Task Group 111
Factors Governing the Individual Response of Humans to Ionising Radiation

A Taskgroup under Committee 1 and Committee 3

Tissue reactions and stochastic effects after exposure to ionising radiation are variable between individuals. Factors and mechanisms governing individual responses to ionising radiation are complex and not well understood. These responses can be measured at different levels of biological organization following varying doses of radiation by analysing different endpoints such as cancers, non-cancer diseases and mortality in the whole organism; normal tissue reactions after exposures; and cellular endpoints such as chromosomal damage and molecular alterations. There are many factors that, to different degrees, influence the responses of individual people to radiation. In addition to the obvious factors of radiation quality, dose, dose rate and the tissue (sub)volume irradiated, determining factors include, among others, age and sex, life style (e.g. smoking, diet, and possibly body mass index), environmental factors, genetics and epigenetics, stochastic distribution of cellular events and systemic comorbidities such as diabetes or viral infections. Genetic factors are commonly thought to be a substantial contributor to individual response to radiation. The inheritance of an abnormally responsive phenotype among a population of healthy individuals does not follow a classical Mendelian, monogenic heredity pattern. Rather it is considered to be a multi-factorial, complex trait. The Task Group will develop a report for publication in the Annals of the ICRP that presents a review of the current science relevant to the topic of individual response to radiation.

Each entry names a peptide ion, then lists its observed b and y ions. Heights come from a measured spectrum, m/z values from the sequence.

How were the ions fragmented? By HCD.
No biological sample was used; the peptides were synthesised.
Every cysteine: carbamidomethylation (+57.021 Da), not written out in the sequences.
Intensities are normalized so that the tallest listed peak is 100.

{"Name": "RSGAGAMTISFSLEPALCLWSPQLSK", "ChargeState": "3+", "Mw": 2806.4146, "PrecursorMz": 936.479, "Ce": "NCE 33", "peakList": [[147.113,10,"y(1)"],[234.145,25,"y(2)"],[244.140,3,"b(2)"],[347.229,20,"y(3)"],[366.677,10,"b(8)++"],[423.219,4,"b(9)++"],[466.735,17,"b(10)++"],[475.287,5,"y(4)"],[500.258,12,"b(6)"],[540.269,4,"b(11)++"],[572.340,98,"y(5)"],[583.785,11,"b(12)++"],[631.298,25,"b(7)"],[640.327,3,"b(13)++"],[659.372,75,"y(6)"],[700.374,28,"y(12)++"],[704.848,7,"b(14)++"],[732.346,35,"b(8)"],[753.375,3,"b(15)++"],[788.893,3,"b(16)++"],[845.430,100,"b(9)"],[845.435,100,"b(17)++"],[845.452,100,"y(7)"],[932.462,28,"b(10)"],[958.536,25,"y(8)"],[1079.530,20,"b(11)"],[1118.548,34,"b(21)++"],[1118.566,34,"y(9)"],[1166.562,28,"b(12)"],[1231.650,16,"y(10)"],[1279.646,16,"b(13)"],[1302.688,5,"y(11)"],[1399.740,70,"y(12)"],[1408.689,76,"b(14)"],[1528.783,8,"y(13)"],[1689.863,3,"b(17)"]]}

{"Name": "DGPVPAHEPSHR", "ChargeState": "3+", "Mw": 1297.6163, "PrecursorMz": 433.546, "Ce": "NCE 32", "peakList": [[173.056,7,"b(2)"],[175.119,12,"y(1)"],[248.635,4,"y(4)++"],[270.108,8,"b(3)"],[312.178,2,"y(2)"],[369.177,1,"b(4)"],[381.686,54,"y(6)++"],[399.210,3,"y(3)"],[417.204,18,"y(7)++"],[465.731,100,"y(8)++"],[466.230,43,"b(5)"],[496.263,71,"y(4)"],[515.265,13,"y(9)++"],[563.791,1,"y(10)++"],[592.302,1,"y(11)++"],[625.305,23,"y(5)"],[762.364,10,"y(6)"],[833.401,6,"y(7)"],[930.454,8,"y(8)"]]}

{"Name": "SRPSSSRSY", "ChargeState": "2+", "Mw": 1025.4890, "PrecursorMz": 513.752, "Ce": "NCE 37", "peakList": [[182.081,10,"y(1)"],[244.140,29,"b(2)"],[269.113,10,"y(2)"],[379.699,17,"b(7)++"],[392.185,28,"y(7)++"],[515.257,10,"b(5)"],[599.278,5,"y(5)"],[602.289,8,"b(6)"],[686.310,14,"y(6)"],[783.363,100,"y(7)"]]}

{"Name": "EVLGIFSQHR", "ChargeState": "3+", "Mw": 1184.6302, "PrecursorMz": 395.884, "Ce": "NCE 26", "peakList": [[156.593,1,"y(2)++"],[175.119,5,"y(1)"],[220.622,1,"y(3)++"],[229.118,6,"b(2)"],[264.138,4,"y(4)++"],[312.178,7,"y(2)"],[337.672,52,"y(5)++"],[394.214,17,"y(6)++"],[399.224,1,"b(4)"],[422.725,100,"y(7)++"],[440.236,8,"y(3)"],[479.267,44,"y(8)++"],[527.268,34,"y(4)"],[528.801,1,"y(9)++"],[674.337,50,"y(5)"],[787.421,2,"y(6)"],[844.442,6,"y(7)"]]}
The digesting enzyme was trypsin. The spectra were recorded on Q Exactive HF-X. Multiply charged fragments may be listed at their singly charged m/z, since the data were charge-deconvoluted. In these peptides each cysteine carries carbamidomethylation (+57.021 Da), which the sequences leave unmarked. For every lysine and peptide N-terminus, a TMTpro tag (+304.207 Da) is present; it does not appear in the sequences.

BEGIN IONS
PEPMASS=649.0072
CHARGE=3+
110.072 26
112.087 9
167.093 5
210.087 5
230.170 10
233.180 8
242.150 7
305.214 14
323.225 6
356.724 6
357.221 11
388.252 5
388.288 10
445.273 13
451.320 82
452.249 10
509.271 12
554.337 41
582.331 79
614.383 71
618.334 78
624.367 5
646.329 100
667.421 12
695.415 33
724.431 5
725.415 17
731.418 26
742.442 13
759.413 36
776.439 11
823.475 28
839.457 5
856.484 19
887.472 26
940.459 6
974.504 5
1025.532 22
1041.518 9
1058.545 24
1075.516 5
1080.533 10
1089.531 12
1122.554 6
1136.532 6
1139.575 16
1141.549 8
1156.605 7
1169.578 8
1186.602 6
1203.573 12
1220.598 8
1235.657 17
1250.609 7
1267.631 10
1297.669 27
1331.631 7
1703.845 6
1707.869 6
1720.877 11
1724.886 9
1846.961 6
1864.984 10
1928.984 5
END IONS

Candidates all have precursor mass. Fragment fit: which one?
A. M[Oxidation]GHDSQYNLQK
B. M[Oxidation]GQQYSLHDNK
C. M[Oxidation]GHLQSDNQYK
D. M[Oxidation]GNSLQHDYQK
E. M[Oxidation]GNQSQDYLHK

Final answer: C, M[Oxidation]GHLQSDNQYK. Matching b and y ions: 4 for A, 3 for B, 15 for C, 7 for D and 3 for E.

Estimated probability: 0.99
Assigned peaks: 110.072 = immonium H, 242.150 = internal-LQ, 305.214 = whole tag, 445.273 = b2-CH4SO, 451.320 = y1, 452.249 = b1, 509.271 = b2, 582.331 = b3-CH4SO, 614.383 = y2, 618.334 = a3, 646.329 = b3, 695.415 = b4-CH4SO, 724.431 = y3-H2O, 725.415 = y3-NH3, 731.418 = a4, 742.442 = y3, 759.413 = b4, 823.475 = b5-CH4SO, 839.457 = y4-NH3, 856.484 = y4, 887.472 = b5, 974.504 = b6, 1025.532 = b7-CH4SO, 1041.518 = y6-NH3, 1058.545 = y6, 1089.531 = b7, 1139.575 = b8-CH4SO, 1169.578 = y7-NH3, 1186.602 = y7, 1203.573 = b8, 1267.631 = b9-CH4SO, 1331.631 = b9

Simon Bouffler (Chair), PHE, UK
Michel Bourguignon (Member), French Institute for Radiological Protection and Nuclear Safety (IRSN), France
Michael Hauptmann (Member), Netherlands Cancer Institute, Netherlands
Claudia E. Ruebe (Member), Saarland University, Germany
Andrzej Wojcik (Member), Centre for Radiation Protection Research, Stockholm University, Sweden